Readings in Ethnography, December 2014

Hallett, R. E., & Barber, K. (2014). Ethnographic Research in a Cyber Era. Journal of Contemporary Ethnography, 43(3), 306–330. doi:10.1177/0891241613497749

Hallett and Barber define ethnography as the study of the everyday lives of people in their own time and space (following Burawoy 1991). They argue for the inclusion of online interactions in these studies, as online increasingly frames lived experience. They contend that traditional ethnography has frequently overlooked online spaces as an aspect of lived experience, yet they argue that taking this into account would help ethnographers “more fully understand the populations they study” (Hallett and Barber 2014, 307).

This paper was written to demonstrate how online spaces influence everyday social life. They describe two very different ethnographic studies, initially designed to use traditional methods, in which the researchers were “pulled” online as they followed their participants. This shows how these online spaces are also an aspect of multi-sited ethnography (following Marcus 1995), where ethnographers follow their participants beyond parameters that were predefined at the research design stage. They outline the benefits they found after using online sites as a source of data during two individual research projects (one about a network for undocumented students, the second about clients and workers at a high-end men’s salon). However, they also discuss some new challenges; around ethical approaches when using private and semi-private modes of communication as a means of gathering empirical data, gaining consent from distant participants and issues of anonymity. In addition, following Goffman (1959) Hallett and Barber suggest that sites such as Facebook are a new context for people to project their/a public persona to an audience, a new “front stage”.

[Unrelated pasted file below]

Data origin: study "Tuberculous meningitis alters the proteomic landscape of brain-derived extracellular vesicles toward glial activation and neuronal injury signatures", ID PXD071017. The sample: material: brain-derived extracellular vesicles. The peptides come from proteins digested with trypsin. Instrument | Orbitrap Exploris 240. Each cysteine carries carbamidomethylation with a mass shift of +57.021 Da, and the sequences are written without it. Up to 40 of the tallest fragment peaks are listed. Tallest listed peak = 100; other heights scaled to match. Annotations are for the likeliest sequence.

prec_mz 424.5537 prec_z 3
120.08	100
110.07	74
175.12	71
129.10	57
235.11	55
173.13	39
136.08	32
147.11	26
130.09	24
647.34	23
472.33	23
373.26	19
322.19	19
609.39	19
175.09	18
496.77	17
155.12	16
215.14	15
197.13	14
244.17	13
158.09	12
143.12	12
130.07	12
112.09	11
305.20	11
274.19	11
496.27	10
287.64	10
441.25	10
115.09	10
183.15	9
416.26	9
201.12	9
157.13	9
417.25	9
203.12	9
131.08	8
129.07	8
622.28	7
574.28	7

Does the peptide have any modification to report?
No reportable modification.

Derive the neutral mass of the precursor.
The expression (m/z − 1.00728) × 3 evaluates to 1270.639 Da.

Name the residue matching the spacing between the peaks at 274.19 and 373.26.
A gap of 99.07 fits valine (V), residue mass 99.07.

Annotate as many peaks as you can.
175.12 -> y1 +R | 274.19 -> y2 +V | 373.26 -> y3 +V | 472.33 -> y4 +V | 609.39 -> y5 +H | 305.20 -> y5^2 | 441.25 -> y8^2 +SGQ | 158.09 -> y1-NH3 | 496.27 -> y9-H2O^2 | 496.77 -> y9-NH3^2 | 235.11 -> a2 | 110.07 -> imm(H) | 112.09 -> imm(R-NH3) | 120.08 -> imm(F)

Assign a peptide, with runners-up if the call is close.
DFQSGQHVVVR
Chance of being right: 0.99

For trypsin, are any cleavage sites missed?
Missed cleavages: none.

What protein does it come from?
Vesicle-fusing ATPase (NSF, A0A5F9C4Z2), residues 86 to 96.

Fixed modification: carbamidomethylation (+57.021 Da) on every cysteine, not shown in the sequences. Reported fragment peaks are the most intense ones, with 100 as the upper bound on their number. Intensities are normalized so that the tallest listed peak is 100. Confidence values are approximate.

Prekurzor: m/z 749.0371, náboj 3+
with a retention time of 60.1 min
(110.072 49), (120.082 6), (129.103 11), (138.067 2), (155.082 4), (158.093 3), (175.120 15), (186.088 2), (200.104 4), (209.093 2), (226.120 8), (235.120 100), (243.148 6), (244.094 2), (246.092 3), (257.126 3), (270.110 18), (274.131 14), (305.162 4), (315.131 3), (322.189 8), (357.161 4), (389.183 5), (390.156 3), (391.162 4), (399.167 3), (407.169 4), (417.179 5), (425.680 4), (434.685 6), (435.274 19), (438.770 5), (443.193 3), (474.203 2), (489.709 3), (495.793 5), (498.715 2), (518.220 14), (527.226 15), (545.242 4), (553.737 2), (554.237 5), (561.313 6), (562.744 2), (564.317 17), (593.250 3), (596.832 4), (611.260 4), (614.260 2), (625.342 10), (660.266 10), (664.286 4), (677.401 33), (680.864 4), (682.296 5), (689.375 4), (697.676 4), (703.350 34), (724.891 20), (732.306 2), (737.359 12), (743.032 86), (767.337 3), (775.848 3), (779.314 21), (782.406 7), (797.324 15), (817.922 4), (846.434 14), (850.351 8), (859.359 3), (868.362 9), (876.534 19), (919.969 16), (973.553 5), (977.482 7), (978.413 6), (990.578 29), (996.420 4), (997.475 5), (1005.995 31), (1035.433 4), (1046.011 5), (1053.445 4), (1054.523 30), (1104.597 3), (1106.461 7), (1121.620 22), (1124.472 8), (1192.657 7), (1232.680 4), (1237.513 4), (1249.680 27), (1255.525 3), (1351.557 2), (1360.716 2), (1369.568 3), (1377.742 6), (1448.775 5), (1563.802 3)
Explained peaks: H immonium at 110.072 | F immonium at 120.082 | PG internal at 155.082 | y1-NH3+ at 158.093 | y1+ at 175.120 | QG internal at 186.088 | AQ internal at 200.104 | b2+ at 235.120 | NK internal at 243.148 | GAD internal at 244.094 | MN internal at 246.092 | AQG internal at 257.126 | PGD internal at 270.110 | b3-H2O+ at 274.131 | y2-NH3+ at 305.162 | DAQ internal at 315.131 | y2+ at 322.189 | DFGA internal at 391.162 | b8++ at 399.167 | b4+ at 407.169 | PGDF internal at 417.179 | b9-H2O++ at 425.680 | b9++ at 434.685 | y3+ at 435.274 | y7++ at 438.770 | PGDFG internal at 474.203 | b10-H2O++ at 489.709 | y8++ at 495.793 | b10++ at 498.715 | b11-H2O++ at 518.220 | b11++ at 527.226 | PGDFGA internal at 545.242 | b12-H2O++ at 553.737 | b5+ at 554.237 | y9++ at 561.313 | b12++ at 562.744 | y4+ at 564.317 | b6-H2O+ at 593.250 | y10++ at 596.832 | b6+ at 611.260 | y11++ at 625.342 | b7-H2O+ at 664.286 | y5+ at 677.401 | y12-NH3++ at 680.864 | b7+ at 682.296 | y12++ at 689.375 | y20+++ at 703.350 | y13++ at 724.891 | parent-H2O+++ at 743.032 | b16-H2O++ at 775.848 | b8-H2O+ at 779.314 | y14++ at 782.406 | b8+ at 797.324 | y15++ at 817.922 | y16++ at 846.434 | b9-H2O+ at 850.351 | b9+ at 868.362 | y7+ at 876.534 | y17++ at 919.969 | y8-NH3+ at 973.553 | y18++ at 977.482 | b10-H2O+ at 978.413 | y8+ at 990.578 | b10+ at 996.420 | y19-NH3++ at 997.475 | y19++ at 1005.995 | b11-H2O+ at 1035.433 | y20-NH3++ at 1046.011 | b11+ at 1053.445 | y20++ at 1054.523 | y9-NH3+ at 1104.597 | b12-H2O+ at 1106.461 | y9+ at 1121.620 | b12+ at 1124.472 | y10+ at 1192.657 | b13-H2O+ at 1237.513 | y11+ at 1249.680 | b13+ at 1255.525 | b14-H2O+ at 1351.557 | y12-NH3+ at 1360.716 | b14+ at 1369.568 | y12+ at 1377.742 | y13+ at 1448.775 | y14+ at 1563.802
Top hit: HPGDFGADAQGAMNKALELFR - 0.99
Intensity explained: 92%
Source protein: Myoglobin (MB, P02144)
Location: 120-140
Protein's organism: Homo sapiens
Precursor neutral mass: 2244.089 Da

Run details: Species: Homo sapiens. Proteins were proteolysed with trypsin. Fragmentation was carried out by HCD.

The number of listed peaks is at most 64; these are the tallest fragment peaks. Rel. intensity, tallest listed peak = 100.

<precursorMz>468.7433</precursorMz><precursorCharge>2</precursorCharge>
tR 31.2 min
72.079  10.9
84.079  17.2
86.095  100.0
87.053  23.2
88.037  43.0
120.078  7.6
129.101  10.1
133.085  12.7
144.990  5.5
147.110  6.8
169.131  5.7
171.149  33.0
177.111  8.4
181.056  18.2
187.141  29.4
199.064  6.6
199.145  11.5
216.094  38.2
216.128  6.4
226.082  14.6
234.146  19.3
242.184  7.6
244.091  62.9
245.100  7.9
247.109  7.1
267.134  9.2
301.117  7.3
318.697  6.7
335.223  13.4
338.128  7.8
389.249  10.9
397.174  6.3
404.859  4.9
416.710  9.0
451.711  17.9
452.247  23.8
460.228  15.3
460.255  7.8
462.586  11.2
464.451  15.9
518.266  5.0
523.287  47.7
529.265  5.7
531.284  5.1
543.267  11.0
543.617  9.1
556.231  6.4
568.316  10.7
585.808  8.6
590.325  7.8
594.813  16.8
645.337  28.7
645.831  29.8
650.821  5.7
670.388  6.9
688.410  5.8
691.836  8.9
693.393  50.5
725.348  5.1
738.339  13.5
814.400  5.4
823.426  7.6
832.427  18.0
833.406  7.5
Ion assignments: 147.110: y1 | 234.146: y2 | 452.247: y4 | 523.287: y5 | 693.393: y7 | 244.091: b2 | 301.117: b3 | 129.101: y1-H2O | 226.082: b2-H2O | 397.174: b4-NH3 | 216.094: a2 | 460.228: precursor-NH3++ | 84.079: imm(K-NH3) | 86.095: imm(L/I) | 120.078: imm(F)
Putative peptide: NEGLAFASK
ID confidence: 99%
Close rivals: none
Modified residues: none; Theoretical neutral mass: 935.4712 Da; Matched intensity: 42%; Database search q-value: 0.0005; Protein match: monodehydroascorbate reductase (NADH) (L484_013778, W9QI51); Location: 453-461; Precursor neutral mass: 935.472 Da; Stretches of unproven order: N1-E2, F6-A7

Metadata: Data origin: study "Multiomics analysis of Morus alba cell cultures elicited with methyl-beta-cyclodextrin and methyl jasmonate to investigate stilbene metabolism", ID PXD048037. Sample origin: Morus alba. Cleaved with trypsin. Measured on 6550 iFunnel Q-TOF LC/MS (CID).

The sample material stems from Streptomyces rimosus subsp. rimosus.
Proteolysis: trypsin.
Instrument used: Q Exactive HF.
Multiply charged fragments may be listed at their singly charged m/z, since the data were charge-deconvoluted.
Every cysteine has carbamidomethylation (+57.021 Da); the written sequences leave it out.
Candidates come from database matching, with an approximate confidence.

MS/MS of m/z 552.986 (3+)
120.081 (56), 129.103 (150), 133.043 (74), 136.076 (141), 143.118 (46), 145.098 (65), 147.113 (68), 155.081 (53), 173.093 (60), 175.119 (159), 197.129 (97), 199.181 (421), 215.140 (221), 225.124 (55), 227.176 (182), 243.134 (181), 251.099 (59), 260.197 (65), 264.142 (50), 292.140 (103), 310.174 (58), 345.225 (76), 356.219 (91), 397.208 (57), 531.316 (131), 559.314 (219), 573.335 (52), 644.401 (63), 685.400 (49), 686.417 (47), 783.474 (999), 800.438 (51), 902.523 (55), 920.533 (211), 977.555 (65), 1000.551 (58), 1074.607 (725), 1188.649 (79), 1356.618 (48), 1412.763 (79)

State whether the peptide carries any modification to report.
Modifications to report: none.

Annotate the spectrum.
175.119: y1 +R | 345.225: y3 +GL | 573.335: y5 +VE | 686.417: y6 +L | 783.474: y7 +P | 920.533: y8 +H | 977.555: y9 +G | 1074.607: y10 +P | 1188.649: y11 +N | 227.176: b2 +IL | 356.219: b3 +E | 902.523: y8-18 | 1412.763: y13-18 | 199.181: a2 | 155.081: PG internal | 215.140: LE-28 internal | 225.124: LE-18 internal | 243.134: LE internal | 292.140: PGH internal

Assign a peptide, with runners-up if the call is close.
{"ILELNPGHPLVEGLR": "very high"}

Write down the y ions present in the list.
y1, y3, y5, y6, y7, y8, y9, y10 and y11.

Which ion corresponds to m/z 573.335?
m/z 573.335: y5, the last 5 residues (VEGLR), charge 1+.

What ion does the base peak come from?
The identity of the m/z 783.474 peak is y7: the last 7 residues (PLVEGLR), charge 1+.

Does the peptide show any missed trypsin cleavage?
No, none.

“…participants present different aspects of self when engaging different physical spaces (e.g. work or home), and the same may be true of digital space.” (Hallett and Barber 2014, 324).

Some ethnographers, particularly cyber-ethnographers, have concentrated heavily on online interactions as the focus of their studies. Traditional ethnographers have not. What Hallett and Barber are calling for is an integration of the two fields/sub-fields.

References

Burawoy, M. (1991). Ethnography Unbound: Power and Resistance in the Modern Metropolis. University of California Press.

Goffman, E. (1959). The Presentation of Self in Everyday Life. New York: Doubleday

Hallett, R. E., & Barber, K. (2014). Ethnographic Research in a Cyber Era. Journal of Contemporary Ethnography, 43(3), 306–330. doi:10.1177/0891241613497749

Marcus, G. (1995). Ethnography in/of the World System: The Emergence of Multi-Sited Ethnography. Annual Review of Anthropology, 24, 95–117.